Andrew Marvell, Three Men Make a World (1939)
Paul Mason, Meltdown: The End of the Ageof Greed (2009)
Annie McClanahan, Dead Pledges: Debt, Crisis, and Twenty-First-Century Culture (2017)
Martin McDonagh, The Beauty Queen of Leenane (1996)
–. A Skull in Connemara (1997)
–. The Lonesome West (1997)
–. The Lieutenant of Inishmore (2001)
–. The Pillowman (2003)
David McNally, Global Slump: The Economics and Politics of Crisis and Resistance (2011)
–. Monsters of the Market: Zombies, Vampires and Global Capitalism (2011)
Herman Melville, Moby-Dick; or, The Whale (1851)
Gavin Miller, Science Fiction and Psychology (2019)
Greg Mitchell, The Campaign of the Century: Upton Sinclair’s Race for Governor of California and the Birth of Media Politics (1992)
Gladys Mitchell, The Devil at Saxon Wall (1935)
Laura J. Mixon, Glass Houses (1992)
Mary Anne Mohanraj, The Stars Change (2013)
Silvia Moreno-Garcia, Signal to Noise (2015)
Toni Morrison, Beloved (1987)
Walter Mosley, Folding the Red into the Black; or, Developing a Viable Untopia for Human Survival in the 21st Century (2016)
Bill V. Mullen, W.E.B. DuBois: Revolutionary Across the Color Line (2016)
Pablo Gómez Muñoz, A Better World? Cosmopolitan Struggles in Twenty-First Century Science Fiction Cinema (2018)
Mynona, The Creator: A Fantasy (1920)

Linda Nagata, Vast (1998)
David Nickle, Eutopia: A Novel of Terrible Optimism (2011)
Kari Marie Norgaard, Living in Denial: Climate Change, Emotions, and Everyday Life (2011)
Richard Nowell, Blood Money: A History of the First Teen Slasher Film Cycle (2011)

Tolu Olowofoyeku and Ziki Nelson, eds, Kugali Anthology 01 (2018)
Deji Bryce Olukotun, After the Flare (2017)
Amy Abugo Ongiri, Spectacular Blackness: The Cultural Politics of the Black Power Movement and the Search for a Black Aesthetic (2010)
Rebecca Ore, The Illegal Rebirth of Billy the Kid (1991)
Kwanza Osajyefo, Tim Smith 3 and Jamal Igle, Black 1–6 (2017)

Dexter Palmer, The Dream of Perpetual Motion (2010)
Thomas Love Peacock, Headlong Hall (1815)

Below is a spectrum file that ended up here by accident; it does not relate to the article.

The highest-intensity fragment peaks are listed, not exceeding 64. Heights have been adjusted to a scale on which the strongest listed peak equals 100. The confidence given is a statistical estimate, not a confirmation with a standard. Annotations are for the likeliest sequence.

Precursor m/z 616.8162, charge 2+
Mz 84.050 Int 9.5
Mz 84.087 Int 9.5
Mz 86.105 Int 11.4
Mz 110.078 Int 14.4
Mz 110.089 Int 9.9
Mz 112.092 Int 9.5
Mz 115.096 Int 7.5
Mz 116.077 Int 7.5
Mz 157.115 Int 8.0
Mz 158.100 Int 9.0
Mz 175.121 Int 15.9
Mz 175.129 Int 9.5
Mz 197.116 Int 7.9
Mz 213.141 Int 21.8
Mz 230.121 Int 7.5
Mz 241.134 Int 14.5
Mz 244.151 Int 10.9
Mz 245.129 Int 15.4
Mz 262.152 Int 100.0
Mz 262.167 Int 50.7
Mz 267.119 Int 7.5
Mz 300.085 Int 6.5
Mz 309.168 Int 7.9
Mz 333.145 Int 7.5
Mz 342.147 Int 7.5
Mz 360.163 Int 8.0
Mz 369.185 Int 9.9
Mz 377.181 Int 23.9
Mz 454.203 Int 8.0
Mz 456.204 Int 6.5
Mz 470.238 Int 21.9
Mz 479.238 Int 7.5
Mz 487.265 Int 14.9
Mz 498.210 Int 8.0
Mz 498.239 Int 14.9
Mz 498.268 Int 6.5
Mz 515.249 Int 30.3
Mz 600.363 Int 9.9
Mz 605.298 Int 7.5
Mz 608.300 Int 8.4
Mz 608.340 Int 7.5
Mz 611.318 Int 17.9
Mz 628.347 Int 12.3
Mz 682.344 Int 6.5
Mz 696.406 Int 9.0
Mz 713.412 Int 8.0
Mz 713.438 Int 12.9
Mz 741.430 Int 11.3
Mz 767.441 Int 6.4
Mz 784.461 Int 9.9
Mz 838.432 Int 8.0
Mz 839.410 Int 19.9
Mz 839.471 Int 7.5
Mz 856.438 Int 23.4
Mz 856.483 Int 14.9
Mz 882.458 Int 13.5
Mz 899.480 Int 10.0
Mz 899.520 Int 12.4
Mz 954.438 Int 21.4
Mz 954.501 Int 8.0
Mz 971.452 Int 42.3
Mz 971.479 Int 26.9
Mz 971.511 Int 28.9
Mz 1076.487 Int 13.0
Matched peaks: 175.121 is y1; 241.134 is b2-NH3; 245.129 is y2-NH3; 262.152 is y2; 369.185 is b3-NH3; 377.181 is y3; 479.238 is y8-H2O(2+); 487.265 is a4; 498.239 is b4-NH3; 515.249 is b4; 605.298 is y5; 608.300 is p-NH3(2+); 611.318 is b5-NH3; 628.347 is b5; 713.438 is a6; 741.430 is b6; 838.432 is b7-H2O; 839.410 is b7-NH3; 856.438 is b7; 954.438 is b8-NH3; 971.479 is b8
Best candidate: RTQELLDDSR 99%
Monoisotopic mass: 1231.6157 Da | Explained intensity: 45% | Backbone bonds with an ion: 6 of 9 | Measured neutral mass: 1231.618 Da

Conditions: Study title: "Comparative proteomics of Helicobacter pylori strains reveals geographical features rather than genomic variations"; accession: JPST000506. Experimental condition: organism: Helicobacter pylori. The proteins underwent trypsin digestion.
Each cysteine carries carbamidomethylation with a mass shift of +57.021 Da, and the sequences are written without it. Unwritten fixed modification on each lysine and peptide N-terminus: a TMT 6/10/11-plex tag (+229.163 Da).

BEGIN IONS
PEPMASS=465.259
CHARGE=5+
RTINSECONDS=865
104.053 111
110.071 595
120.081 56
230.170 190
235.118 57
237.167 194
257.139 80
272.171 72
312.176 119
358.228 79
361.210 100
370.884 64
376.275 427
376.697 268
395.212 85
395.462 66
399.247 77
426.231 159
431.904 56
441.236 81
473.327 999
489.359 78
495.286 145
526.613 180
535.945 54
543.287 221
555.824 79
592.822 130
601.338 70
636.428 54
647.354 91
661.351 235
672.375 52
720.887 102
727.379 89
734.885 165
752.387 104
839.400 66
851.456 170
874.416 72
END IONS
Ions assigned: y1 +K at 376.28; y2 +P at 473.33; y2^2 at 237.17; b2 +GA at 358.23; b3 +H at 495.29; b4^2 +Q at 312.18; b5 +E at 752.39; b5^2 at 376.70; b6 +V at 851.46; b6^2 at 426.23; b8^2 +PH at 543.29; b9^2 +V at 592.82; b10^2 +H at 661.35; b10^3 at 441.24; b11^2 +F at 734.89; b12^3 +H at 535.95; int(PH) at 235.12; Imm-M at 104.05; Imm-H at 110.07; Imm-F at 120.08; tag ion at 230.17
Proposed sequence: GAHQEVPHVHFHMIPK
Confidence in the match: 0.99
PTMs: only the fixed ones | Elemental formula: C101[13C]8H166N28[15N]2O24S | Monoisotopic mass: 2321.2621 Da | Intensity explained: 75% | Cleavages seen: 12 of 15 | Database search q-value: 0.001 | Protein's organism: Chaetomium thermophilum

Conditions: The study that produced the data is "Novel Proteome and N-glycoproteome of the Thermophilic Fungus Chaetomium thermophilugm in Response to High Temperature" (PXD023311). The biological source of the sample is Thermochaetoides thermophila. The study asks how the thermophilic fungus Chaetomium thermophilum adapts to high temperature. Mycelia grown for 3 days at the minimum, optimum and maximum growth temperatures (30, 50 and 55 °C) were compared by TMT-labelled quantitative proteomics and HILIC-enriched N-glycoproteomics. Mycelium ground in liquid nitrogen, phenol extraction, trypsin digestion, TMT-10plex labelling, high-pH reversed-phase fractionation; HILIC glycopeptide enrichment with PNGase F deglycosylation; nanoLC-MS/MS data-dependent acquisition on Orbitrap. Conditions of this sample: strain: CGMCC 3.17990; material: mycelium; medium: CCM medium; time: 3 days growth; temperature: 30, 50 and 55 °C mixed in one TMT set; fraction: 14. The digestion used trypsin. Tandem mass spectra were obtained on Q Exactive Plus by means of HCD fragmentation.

–. Nightmare Abbey (1818)
Anette Pedersen, 1635: The Wars for the Rhine (2016)
Otto Penzler, ed., Pulp Fiction: The Villains (2007)
Pornsak Pichetshote, Aaron Campbell, Jose Villarrubia and Jeff Powell, Infidel (2018)
Eric A. Posner, Last Resort: The Financial Crisis and the Future of Bailouts (2018)
Richard Powers, The Overstory (2018)

Tom Reiss, The Black Count: Napoleon’s Rival, and the Real Count of Monte Cristo – General Alexandre Dumas (2012)
Burt Reynold and Jon Winokur, But Enough About Me (2015)
Jean Rhys, Good Morning, Midnight (1939)
Walt and Leigh Richmond, Poppa Needs Shorts (1964)
Alain Robbe-Grillet, Jealousy (1957)
Adam Roberts, Publishing and the Science Fiction Canon: The Case of Scientific Romance (2018)
Michael Roberts, The Long Depression: How it Happened, Why It Happened, and What Happens Next (2016)
Eden Robinson, Monkey Beach (2000)
Kim Stanley Robinson, New York 2140 (2017)
–. Red Moon (2018)
Jane Rogers, The Testament of Jessie Lamb (2011)

Ahmed Saadawi, Frankenstein in Baghdad (2012)
JD Salinger, The Catcher in the Rye (1951)
Bradley Schauer, Escape Velocity: American Science Fiction Film, 1950–1982 (2017)
Stanley Schmidt and Martin H. Greenberg, eds, Unknown Worlds: Tales from Beyond (1988)
George S Schuyler, Black No More (1931)
Leonardo Sciascia, The Day of the Owl (1961)
A.O. Scott, Better Living Through Criticism: How to Think About Art, Pleasure, Beauty, and Truth (2016)
Adam Scovell, Folk Horror: Hours Dreadful and Things Strange (2017)
Girish Shambu, The New Cinephilia (2014)
Ntozake Shange, for colored girls who have considered suicide/when the rainbow is enuf (1975)
Steven Shaviro, The Universe of Things: On Speculative Realism (2014)
Katy Shaw, Crunch Lit (2015)
Mary Shelley, Frankenstein; or, The Modern Prometheus (1818)
Clifford D. Simak, Cemetery World (1973)
–. A Choice of Gods (1973)
Georges Simenon, Maigret Meets a Milord (1931)
–. Maigret and the Hundred Gibbets (1931)
–. Maigret and the Enigmatic Lett (1931)
James Edward Smethurst, The Black Arts Movement: Literary Nationalism in the 1960s and 1970s (2005)
Danez Smith, Don’t Call Us Dead (2017)
Tracy K. Smith, Life on Mars (2011)
Zadie Smith, On Beauty (2005)
–. NW (2012)
Tobias Smollett, The Expedition of Humphrey Clinker (1771)
Arnold Stead, Always on Strike: Frank Little and the Western Wobblies (2014)
Neal Stephenson, Seveneves (2015)
Mark Steven, Splatter Capital: The Political Economy of Gore Films (2017)
Robert Louis Stevenson, Strange Case of Dr Jekyll and Mr Hyde (1886)
Joseph Stiglitz, Freefall: Free Markets and the Sinking of the Global Economy (2010)
Per Espen Stoknes, What We Think About When We Try Not To Think About Climate Change: Toward A New Psychology of Climate Change (2015)
Shelley Streeby, Imagining the Future: World-Making through Science Fiction and Activism (2018)
Theodore Sturgeon, The Complete Short Stories of Theodor Sturgeon, volume XI: The Nail and the Oracle (2007)
Theodore Sturgeon, The Complete Short Stories of Theodor Sturgeon, volume XII: Slow Sculpture (2009)
Theodore Sturgeon, The Complete Short Stories of Theodor Sturgeon, volume XIII: Case and the Dreamer (2010)

Matt Taibi, Griftopia: Bubble Machines, Vampire Squids, and the Long Con That Is Breaking America (2010)
Arseny Tarkovsky, Life, Life: Selected Poems (2000)
Genndy Tartakovsky, Stephen DeStefano, Scott Wills and Bill Wray, Cage! (2017)